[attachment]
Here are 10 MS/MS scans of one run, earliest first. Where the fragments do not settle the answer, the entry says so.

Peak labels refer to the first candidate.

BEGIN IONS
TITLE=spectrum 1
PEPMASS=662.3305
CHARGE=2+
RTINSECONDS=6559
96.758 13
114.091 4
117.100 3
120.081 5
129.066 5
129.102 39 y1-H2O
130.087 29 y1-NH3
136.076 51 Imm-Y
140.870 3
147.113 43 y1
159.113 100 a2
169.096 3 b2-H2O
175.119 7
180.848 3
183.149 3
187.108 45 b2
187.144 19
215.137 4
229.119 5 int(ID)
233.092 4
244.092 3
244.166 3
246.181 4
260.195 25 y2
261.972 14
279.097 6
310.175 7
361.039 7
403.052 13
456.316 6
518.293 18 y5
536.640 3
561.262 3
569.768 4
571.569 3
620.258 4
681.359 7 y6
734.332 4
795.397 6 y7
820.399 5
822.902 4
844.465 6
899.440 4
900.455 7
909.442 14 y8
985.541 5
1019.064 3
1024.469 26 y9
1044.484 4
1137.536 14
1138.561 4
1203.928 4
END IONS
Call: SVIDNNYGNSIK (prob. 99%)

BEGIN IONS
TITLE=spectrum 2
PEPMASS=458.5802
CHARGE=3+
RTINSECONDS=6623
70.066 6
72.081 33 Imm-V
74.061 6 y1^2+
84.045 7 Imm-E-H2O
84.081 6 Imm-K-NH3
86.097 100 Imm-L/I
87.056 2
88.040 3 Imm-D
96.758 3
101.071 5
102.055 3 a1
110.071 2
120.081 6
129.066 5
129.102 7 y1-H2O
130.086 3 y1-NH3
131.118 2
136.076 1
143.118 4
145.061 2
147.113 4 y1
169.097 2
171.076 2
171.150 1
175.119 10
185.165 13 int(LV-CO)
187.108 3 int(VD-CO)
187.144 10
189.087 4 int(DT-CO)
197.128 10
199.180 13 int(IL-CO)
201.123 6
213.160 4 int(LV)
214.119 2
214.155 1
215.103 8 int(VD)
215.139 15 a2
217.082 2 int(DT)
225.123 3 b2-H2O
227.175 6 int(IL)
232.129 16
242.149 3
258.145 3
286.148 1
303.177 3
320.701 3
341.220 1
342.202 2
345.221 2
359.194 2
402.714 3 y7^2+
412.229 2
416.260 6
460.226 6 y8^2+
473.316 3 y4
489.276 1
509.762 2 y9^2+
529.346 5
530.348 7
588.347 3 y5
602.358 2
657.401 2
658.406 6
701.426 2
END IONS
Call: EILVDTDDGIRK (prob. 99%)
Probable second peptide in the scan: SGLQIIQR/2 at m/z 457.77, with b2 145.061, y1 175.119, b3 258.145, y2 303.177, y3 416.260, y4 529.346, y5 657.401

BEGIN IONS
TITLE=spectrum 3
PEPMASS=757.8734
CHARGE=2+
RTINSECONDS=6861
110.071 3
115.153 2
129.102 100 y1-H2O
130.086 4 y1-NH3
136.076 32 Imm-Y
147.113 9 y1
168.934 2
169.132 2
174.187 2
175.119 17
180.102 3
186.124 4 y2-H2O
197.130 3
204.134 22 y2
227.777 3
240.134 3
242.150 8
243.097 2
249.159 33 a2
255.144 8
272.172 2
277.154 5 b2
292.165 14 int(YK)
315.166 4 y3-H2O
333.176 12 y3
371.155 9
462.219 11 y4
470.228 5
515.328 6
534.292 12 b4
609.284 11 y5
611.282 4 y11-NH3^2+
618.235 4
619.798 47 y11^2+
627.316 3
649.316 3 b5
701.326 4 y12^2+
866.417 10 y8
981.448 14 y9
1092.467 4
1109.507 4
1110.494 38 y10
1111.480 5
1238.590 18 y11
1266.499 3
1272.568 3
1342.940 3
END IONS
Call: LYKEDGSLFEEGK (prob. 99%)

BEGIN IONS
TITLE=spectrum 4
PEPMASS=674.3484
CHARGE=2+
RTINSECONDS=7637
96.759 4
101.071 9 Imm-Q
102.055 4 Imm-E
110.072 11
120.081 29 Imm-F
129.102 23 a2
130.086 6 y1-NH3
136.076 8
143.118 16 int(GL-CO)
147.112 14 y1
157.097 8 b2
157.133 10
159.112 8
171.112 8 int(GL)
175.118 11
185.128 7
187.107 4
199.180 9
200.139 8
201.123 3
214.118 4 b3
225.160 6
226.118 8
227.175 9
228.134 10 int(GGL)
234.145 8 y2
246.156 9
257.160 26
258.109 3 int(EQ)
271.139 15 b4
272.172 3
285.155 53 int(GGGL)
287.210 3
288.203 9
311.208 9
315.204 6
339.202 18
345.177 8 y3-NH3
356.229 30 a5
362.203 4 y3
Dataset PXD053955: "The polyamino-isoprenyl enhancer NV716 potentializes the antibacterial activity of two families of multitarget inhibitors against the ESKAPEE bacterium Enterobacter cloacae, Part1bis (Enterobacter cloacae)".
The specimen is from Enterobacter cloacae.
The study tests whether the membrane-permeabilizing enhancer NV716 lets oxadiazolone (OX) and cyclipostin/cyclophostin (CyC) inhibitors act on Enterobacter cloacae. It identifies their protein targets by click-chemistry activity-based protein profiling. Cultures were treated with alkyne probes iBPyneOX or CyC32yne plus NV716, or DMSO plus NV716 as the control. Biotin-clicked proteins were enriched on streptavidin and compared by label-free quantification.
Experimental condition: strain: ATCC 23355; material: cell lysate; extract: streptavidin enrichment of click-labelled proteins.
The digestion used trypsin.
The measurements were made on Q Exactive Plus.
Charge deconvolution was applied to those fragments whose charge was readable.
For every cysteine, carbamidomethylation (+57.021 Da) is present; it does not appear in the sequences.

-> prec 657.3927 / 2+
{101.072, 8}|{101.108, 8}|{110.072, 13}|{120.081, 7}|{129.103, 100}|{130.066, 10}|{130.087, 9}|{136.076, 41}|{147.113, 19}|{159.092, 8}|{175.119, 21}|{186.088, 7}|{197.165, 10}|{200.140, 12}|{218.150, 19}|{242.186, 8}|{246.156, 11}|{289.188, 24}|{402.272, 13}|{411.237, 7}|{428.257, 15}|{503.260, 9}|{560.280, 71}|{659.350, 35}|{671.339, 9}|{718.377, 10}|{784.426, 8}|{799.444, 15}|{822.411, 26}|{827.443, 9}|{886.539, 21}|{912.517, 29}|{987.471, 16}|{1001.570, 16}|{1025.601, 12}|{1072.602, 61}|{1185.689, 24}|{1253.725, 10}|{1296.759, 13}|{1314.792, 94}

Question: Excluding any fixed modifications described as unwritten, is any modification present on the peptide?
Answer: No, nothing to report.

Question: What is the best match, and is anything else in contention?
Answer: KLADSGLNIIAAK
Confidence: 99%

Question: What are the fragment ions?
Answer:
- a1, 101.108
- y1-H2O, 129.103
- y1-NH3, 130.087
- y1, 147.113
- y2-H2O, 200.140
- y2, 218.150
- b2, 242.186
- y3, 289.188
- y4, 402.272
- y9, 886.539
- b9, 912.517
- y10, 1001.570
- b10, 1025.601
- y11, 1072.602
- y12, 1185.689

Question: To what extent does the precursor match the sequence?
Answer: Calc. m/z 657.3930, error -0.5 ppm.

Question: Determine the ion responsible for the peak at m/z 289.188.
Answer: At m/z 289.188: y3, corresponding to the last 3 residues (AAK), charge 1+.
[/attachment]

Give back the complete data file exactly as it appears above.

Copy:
Here are 10 MS/MS scans of one run, earliest first. Where the fragments do not settle the answer, the entry says so.

Peak labels refer to the first candidate.

BEGIN IONS
TITLE=spectrum 1
PEPMASS=662.3305
CHARGE=2+
RTINSECONDS=6559
96.758 13
114.091 4
117.100 3
120.081 5
129.066 5
129.102 39 y1-H2O
130.087 29 y1-NH3
136.076 51 Imm-Y
140.870 3
147.113 43 y1
159.113 100 a2
169.096 3 b2-H2O
175.119 7
180.848 3
183.149 3
187.108 45 b2
187.144 19
215.137 4
229.119 5 int(ID)
233.092 4
244.092 3
244.166 3
246.181 4
260.195 25 y2
261.972 14
279.097 6
310.175 7
361.039 7
403.052 13
456.316 6
518.293 18 y5
536.640 3
561.262 3
569.768 4
571.569 3
620.258 4
681.359 7 y6
734.332 4
795.397 6 y7
820.399 5
822.902 4
844.465 6
899.440 4
900.455 7
909.442 14 y8
985.541 5
1019.064 3
1024.469 26 y9
1044.484 4
1137.536 14
1138.561 4
1203.928 4
END IONS
Call: SVIDNNYGNSIK (prob. 99%)

BEGIN IONS
TITLE=spectrum 2
PEPMASS=458.5802
CHARGE=3+
RTINSECONDS=6623
70.066 6
72.081 33 Imm-V
74.061 6 y1^2+
84.045 7 Imm-E-H2O
84.081 6 Imm-K-NH3
86.097 100 Imm-L/I
87.056 2
88.040 3 Imm-D
96.758 3
101.071 5
102.055 3 a1
110.071 2
120.081 6
129.066 5
129.102 7 y1-H2O
130.086 3 y1-NH3
131.118 2
136.076 1
143.118 4
145.061 2
147.113 4 y1
169.097 2
171.076 2
171.150 1
175.119 10
185.165 13 int(LV-CO)
187.108 3 int(VD-CO)
187.144 10
189.087 4 int(DT-CO)
197.128 10
199.180 13 int(IL-CO)
201.123 6
213.160 4 int(LV)
214.119 2
214.155 1
215.103 8 int(VD)
215.139 15 a2
217.082 2 int(DT)
225.123 3 b2-H2O
227.175 6 int(IL)
232.129 16
242.149 3
258.145 3
286.148 1
303.177 3
320.701 3
341.220 1
342.202 2
345.221 2
359.194 2
402.714 3 y7^2+
412.229 2
416.260 6
460.226 6 y8^2+
473.316 3 y4
489.276 1
509.762 2 y9^2+
529.346 5
530.348 7
588.347 3 y5
602.358 2
657.401 2
658.406 6
701.426 2
END IONS
Call: EILVDTDDGIRK (prob. 99%)
Probable second peptide in the scan: SGLQIIQR/2 at m/z 457.77, with b2 145.061, y1 175.119, b3 258.145, y2 303.177, y3 416.260, y4 529.346, y5 657.401

BEGIN IONS
TITLE=spectrum 3
PEPMASS=757.8734
CHARGE=2+
RTINSECONDS=6861
110.071 3
115.153 2
129.102 100 y1-H2O
130.086 4 y1-NH3
136.076 32 Imm-Y
147.113 9 y1
168.934 2
169.132 2
174.187 2
175.119 17
180.102 3
186.124 4 y2-H2O
197.130 3
204.134 22 y2
227.777 3
240.134 3
242.150 8
243.097 2
249.159 33 a2
255.144 8
272.172 2
277.154 5 b2
292.165 14 int(YK)
315.166 4 y3-H2O
333.176 12 y3
371.155 9
462.219 11 y4
470.228 5
515.328 6
534.292 12 b4
609.284 11 y5
611.282 4 y11-NH3^2+
618.235 4
619.798 47 y11^2+
627.316 3
649.316 3 b5
701.326 4 y12^2+
866.417 10 y8
981.448 14 y9
1092.467 4
1109.507 4
1110.494 38 y10
1111.480 5
1238.590 18 y11
1266.499 3
1272.568 3
1342.940 3
END IONS
Call: LYKEDGSLFEEGK (prob. 99%)

BEGIN IONS
TITLE=spectrum 4
PEPMASS=674.3484
CHARGE=2+
RTINSECONDS=7637
96.759 4
101.071 9 Imm-Q
102.055 4 Imm-E
110.072 11
120.081 29 Imm-F
129.102 23 a2
130.086 6 y1-NH3
136.076 8
143.118 16 int(GL-CO)
147.112 14 y1
157.097 8 b2
157.133 10
159.112 8
171.112 8 int(GL)
175.118 11
185.128 7
187.107 4
199.180 9
200.139 8
201.123 3
214.118 4 b3
225.160 6
226.118 8
227.175 9
228.134 10 int(GGL)
234.145 8 y2
246.156 9
257.160 26
258.109 3 int(EQ)
271.139 15 b4
272.172 3
285.155 53 int(GGGL)
287.210 3
288.203 9
311.208 9
315.204 6
339.202 18
345.177 8 y3-NH3
356.229 30 a5
362.203 4 y3
Dataset PXD053955: "The polyamino-isoprenyl enhancer NV716 potentializes the antibacterial activity of two families of multitarget inhibitors against the ESKAPEE bacterium Enterobacter cloacae, Part1bis (Enterobacter cloacae)".
The specimen is from Enterobacter cloacae.
The study tests whether the membrane-permeabilizing enhancer NV716 lets oxadiazolone (OX) and cyclipostin/cyclophostin (CyC) inhibitors act on Enterobacter cloacae. It identifies their protein targets by click-chemistry activity-based protein profiling. Cultures were treated with alkyne probes iBPyneOX or CyC32yne plus NV716, or DMSO plus NV716 as the control. Biotin-clicked proteins were enriched on streptavidin and compared by label-free quantification.
Experimental condition: strain: ATCC 23355; material: cell lysate; extract: streptavidin enrichment of click-labelled proteins.
The digestion used trypsin.
The measurements were made on Q Exactive Plus.
Charge deconvolution was applied to those fragments whose charge was readable.
For every cysteine, carbamidomethylation (+57.021 Da) is present; it does not appear in the sequences.

-> prec 657.3927 / 2+
{101.072, 8}|{101.108, 8}|{110.072, 13}|{120.081, 7}|{129.103, 100}|{130.066, 10}|{130.087, 9}|{136.076, 41}|{147.113, 19}|{159.092, 8}|{175.119, 21}|{186.088, 7}|{197.165, 10}|{200.140, 12}|{218.150, 19}|{242.186, 8}|{246.156, 11}|{289.188, 24}|{402.272, 13}|{411.237, 7}|{428.257, 15}|{503.260, 9}|{560.280, 71}|{659.350, 35}|{671.339, 9}|{718.377, 10}|{784.426, 8}|{799.444, 15}|{822.411, 26}|{827.443, 9}|{886.539, 21}|{912.517, 29}|{987.471, 16}|{1001.570, 16}|{1025.601, 12}|{1072.602, 61}|{1185.689, 24}|{1253.725, 10}|{1296.759, 13}|{1314.792, 94}

Question: Excluding any fixed modifications described as unwritten, is any modification present on the peptide?
Answer: No, nothing to report.

Question: What is the best match, and is anything else in contention?
Answer: KLADSGLNIIAAK
Confidence: 99%

Question: What are the fragment ions?
Answer:
- a1, 101.108
- y1-H2O, 129.103
- y1-NH3, 130.087
- y1, 147.113
- y2-H2O, 200.140
- y2, 218.150
- b2, 242.186
- y3, 289.188
- y4, 402.272
- y9, 886.539
- b9, 912.517
- y10, 1001.570
- b10, 1025.601
- y11, 1072.602
- y12, 1185.689

Question: To what extent does the precursor match the sequence?
Answer: Calc. m/z 657.3930, error -0.5 ppm.

Question: Determine the ion responsible for the peak at m/z 289.188.
Answer: At m/z 289.188: y3, corresponding to the last 3 residues (AAK), charge 1+.